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Home Made Sausage, Cured, and Smoked Meats

WatchMeSpend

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Here are the ribs. Seasoned with mustard powder, garlic powder, salt, club house vegetable seasoning, brown sugar, pepper.
Cooked with a blend of 50/50 oak and mesquite. Ran them @ 140 for an hour, @225 for three hours and @ 250 for one hour.

I brushed them with some of the rub mixed in with apple cider vinegar, mustard, salt, olive oil, and splenda @ three hour mark.









 

Piobaire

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That works because the smoke likes to stick to moist surfaces. Cooking on a gas BBQ, one of the by products of burning gas is water. The water vapour helps the smoke to stick to the meat. When burning dried wood it's good to add a container of water near the heat to get some moisture in there. If I want an insanely smoky tasting rib, I can cook the ribs mostly in the first four hours and let hour five be on smoke. Right now I am blending oak and mesquite for smoky flavour.
Actually, that's not the case. Smoke sticks best when your protein has formed a pellicle and this is achieved through allowing the protein to dry. A container of water is used to keep temps lower when smoking and is not there for the moisture per se.
 

WatchMeSpend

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Actually, that's not the case. Smoke sticks best when your protein has formed a pellicle and this is achieved through allowing the protein to dry. A container of water is used to keep temps lower when smoking and is not there for the moisture per se.
Well in that case, we aren't going to see eye to eye on this. I understand what pellicle is and typically you want one to form when you are low temp smoking. Bacon, salmon etc.

I learned smoking in a a gas BBQ with a wet wood chip smoking box and then graduated to a vertical water pan smoker which I learned to use with and without water. Surprisingly switching to the Traeger altered the food's smoke amounts at high temps, where in the BBQ using moist chips there was still a considerable amount of smoke flavour. Using the Traeger I (and many others using other smokers or the same) have done experiments with adding moisture via a water box/pan and find that when there is water vapour present, you get more smoke flavour. Some people even spritz with water which has to evaporate and you get more smoke sticking to the meat. Obviously a water container evaporating constantly is better than having to spritz hourly.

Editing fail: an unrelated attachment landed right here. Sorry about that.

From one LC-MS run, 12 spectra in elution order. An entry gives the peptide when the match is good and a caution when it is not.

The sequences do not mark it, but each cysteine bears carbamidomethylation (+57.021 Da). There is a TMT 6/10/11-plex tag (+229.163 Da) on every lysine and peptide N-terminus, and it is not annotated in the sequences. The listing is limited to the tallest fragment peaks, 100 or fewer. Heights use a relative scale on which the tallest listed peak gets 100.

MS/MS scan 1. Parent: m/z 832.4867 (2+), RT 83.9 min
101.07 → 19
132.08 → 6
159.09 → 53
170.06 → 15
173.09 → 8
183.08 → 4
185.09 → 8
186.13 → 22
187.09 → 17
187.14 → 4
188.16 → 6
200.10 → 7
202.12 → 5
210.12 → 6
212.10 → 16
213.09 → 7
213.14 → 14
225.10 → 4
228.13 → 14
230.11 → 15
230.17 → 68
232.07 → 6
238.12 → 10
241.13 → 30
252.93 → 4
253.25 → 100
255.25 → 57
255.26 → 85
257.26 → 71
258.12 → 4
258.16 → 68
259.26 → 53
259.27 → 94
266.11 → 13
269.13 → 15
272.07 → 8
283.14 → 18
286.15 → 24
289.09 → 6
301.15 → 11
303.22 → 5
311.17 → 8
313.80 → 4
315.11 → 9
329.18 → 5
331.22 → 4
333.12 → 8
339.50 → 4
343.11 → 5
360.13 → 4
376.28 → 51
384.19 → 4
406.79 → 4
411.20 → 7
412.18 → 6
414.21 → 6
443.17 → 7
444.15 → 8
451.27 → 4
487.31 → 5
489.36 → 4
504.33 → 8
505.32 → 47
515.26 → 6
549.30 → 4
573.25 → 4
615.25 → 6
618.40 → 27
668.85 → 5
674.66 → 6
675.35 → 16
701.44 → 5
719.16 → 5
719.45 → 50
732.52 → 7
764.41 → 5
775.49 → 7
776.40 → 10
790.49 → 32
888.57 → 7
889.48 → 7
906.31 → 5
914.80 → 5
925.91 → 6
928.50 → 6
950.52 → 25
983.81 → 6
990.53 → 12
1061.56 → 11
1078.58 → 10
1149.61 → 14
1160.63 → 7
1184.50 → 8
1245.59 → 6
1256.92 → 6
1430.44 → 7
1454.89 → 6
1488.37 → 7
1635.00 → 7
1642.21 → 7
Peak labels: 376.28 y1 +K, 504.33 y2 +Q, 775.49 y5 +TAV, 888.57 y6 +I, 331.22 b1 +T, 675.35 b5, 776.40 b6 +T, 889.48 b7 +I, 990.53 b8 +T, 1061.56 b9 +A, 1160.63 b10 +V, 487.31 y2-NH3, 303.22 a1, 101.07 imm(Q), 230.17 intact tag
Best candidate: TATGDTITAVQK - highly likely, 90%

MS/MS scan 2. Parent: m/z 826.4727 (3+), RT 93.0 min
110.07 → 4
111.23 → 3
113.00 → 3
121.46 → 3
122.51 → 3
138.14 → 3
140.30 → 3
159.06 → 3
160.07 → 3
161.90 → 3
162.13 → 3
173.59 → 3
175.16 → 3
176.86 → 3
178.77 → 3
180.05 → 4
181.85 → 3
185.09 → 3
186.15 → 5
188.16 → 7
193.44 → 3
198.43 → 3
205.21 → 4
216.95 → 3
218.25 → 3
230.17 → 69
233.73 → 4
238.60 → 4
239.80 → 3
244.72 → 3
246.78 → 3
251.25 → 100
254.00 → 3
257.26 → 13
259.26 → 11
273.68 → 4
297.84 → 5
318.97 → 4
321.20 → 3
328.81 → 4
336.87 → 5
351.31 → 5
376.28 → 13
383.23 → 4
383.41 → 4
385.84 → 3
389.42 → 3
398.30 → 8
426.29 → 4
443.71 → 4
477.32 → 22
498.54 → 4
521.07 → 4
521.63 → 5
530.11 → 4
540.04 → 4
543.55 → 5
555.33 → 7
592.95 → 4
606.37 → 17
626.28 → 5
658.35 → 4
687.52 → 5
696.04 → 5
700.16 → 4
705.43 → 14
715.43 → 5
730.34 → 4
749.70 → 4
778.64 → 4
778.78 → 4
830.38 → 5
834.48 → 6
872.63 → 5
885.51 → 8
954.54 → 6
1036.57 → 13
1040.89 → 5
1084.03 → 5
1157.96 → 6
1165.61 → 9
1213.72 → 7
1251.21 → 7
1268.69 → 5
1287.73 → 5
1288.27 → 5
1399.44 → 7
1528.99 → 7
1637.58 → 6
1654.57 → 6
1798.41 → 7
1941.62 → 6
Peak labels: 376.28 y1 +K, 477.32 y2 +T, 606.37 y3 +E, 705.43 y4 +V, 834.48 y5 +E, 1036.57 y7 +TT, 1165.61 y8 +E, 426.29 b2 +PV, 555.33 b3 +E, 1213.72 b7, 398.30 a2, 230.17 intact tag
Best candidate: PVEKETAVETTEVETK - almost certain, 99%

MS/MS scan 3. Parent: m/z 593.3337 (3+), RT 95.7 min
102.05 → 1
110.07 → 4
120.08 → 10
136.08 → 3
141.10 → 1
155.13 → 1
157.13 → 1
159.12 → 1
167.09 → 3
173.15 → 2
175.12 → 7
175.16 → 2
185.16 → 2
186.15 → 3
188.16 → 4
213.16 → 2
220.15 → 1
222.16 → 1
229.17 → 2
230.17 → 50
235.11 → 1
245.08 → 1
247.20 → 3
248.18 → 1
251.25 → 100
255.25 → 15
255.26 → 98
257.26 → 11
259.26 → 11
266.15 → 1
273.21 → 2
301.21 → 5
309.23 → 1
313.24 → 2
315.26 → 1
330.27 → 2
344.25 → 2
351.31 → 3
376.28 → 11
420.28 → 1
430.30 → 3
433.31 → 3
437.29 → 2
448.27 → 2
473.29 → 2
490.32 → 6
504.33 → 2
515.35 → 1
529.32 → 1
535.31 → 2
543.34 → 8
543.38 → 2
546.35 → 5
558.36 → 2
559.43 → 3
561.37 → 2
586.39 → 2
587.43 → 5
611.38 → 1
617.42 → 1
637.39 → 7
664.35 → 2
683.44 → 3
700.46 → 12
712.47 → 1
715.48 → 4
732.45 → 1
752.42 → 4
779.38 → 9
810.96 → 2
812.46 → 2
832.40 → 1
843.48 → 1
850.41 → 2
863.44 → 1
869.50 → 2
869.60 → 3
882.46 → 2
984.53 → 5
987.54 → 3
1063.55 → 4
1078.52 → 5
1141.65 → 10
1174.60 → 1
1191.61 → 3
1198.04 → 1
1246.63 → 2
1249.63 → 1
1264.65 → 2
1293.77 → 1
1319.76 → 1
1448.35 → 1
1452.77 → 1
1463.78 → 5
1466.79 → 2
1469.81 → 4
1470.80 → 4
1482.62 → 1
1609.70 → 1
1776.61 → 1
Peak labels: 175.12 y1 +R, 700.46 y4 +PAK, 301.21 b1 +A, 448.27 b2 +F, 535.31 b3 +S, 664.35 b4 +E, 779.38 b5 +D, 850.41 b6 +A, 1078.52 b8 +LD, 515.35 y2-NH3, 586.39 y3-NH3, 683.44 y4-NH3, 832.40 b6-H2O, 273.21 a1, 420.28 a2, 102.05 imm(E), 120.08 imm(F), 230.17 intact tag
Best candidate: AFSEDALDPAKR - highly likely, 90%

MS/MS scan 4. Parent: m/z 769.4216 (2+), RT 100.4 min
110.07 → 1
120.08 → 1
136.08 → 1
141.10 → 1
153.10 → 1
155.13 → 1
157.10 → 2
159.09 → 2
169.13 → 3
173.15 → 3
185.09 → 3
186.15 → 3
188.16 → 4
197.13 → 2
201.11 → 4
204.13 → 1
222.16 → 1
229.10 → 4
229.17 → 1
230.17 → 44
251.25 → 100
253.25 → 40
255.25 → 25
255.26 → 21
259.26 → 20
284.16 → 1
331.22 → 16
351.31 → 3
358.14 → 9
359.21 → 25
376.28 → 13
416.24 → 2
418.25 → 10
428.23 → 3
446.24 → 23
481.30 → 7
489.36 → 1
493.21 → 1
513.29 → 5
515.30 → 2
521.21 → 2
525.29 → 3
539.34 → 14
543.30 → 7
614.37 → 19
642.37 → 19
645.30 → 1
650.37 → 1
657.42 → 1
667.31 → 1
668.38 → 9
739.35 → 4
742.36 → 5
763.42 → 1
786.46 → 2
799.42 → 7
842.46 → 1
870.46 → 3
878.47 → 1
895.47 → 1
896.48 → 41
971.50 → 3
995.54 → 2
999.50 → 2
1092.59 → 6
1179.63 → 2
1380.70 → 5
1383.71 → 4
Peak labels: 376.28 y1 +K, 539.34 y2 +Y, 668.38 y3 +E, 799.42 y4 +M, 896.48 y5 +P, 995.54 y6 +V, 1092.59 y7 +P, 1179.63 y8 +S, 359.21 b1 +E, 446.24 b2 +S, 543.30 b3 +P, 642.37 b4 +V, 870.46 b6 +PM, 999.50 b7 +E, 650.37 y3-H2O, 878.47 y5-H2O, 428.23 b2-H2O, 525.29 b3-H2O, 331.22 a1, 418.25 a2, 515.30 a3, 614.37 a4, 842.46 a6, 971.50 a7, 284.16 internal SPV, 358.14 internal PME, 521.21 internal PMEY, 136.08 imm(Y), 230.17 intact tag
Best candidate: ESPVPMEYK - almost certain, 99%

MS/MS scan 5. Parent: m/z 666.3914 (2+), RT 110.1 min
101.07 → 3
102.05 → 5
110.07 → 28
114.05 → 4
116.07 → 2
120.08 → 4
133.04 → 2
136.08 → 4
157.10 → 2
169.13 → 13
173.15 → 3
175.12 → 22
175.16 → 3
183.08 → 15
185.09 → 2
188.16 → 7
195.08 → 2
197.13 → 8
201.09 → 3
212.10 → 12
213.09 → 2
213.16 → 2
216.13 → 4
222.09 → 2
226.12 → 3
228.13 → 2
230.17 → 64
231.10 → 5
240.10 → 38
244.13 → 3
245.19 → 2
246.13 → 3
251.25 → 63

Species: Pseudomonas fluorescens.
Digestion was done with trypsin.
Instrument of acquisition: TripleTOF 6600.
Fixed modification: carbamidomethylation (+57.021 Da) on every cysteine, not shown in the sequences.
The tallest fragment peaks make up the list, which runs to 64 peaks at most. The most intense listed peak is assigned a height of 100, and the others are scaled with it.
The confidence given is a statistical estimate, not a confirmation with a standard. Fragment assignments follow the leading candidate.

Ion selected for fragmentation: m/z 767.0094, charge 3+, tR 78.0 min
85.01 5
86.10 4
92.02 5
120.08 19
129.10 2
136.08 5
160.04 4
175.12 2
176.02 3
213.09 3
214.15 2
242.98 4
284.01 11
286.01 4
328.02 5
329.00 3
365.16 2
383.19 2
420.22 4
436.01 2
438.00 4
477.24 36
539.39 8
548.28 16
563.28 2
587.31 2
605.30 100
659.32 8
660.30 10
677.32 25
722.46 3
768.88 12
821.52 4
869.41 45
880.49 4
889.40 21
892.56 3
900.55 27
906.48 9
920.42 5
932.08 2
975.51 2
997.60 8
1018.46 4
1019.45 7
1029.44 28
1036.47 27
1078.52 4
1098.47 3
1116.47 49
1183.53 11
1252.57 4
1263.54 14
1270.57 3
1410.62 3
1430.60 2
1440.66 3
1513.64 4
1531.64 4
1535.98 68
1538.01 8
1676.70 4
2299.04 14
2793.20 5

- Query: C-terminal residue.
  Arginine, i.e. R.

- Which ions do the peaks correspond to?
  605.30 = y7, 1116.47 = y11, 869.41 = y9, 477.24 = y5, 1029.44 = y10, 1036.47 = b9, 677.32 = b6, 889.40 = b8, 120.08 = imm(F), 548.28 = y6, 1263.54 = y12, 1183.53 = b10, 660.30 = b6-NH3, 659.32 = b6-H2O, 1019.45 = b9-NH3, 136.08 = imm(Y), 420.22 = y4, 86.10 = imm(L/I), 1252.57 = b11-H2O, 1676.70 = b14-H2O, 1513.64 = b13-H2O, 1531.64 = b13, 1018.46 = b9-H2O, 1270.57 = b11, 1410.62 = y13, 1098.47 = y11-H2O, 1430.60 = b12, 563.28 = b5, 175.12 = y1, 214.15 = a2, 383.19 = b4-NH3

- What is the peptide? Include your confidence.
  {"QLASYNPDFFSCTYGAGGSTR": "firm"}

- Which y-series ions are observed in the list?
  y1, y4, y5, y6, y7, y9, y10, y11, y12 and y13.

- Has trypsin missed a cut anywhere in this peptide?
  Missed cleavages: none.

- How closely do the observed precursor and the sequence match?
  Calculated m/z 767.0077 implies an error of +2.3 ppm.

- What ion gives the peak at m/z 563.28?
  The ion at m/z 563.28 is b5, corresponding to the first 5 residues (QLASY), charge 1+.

I'll leave you with this:

http://amazingribs.com/tips_and_technique/mythbusting_the_smoke_ring.html
 

Piobaire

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So let's start off with my smokers as you seem to feel you have experience with them I lack. I have a Traeger. I have a Cook Shack. I have a Sausage Maker. Soon I'll have a Kamado Joe. A Traeger, IMO, is not a smoker. It's a wood pellet convection oven. I'm the guy that started this thread. It's not like I just jumped into these endeavors yesterday. Bacon is not low temp smoking as you want to bring internal to 155. Ditto sausages so the thought a pellicle is only for low temp smoking doesn't hold unless you want to define low temp smoking at some high number.

Each to his own.

I'm also not sure what that link of yours is trying to prove. It explains at length the smoke ring has nothing to do with actual smoke and adds no flavour then goes on to say keep your meat moist to grab "smoke chemicals." I can tell you I've smoked sausage that I had just stuffed, so it was moist, and sausages I've dried overnight on a rack and that the latter was far smokier. The article also states how to avoid bark...the very thing aficionados of smoked meats want to see so I'm just not sure where that article is going and the conclusions don't seem to follow from the arguments.

The only reason I jumped in was advice was being given and I thought the other poster should know that perhaps your opinion was not definitive.

Well in that case, we aren't going to see eye to eye on this. I understand what pellicle is and typically you want one to form when you are low temp smoking. Bacon, salmon etc.

I learned smoking in a a gas BBQ with a wet wood chip smoking box and then graduated to a vertical water pan smoker which I learned to use with and without water. Surprisingly switching to the Traeger altered the food's smoke amounts at high temps, where in the BBQ using moist chips there was still a considerable amount of smoke flavour. Using the Traeger I (and many others using other smokers or the same) have done experiments with adding moisture via a water box/pan and find that when there is water vapour present, you get more smoke flavour. Some people even spritz with water which has to evaporate and you get more smoke sticking to the meat. Obviously a water container evaporating constantly is better than having to spritz hourly.